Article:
Even when neuroticism scores were moderate, a positive correlation with the subjective anxiety felt by pilots was found while they were carrying out the tasks under the social stressor. This correlation was shown in the literature in very different situations where a social evaluation was present. For instance, [43] found that neuroticism and trait anxiety was predictive of music performance anxiety. Furthermore, [34] found similar results regarding neuroticism and the CSAI dimensions in an athlete population. According to our results, the relation was rather quadratic. A more pronounced increase for cognitive anxiety than for somatic anxiety was found. The effect of a social stressor such as the presence of an evaluator was proven to generate higher levels of cognitive anxiety in a similar protocol used by [36], who linked it to the ego-threatening instructions. This feeling of threat would be more important in people scoring higher in neuroticism since they are more sensitive to negativity and consequently to the possible mistakes they could make. For somatic anxiety, the increase was less pronounced in the highest levels of neuroticism due to the quadratic relation. Note that the questionnaire about anxiety was completed before the flight and probably the physiological stress reactions were not yet completely triggered. Finally, the results on self-confidence in pilots are in agreement with previous findings in the general population. In the literature, it is suggested that self-esteem or self-confidence and neuroticism could represent the same construct [44] as well as self-efficacy, which can be enhanced in competition contexts.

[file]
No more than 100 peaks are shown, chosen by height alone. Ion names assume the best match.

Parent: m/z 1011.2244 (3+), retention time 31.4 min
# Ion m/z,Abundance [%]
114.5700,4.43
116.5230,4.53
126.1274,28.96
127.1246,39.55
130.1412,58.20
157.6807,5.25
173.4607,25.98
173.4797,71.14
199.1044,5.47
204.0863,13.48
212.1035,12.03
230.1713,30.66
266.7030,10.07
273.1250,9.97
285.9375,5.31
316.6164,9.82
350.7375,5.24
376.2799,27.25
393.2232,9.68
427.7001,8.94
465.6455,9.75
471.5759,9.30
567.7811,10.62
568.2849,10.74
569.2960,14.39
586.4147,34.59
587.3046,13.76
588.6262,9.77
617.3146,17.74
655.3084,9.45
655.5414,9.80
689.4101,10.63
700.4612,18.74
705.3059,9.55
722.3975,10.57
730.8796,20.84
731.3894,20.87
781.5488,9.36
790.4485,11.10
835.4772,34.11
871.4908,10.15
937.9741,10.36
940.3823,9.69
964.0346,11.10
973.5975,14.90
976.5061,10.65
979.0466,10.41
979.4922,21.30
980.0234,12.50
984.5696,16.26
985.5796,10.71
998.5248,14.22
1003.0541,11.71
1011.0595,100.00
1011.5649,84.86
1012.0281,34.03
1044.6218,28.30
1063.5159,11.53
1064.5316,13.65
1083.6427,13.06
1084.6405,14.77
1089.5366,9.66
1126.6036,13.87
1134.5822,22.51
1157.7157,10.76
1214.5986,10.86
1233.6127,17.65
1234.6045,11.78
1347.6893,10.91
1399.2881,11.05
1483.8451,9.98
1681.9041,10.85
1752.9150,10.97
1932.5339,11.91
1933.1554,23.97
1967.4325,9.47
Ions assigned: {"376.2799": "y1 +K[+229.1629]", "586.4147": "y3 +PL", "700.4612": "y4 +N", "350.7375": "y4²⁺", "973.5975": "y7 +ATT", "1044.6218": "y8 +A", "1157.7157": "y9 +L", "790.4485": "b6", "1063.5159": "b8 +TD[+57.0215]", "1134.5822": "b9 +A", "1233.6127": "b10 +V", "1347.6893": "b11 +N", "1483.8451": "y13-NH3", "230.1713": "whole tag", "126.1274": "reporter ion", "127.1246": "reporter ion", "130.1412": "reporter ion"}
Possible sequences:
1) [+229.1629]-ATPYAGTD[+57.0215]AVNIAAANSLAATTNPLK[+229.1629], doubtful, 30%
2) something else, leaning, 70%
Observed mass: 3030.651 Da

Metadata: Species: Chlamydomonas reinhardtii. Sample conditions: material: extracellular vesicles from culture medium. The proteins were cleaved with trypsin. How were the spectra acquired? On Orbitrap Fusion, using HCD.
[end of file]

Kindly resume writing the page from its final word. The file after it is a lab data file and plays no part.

Regarding conscientiousness, some research works found a negative relation with perceived stress [45]. However, this result was not confirmed in our population. This non-result was also found by [34], maybe due to other personality traits or to the mediating effect of self-efficacy, as [45] found. Given the link between conscientiousness and perfectionism [9], any correlation sign could be expected. On one side, the pilots worried about making an excellent performance could feel stressed as they would not want to disappoint. Arguably, to determine the influence of conscientiousness on subjective anxiety, it could be convenient to make clusters with the neuroticism level to study the personality style separately in studies with a higher number of participants as hinted by [4].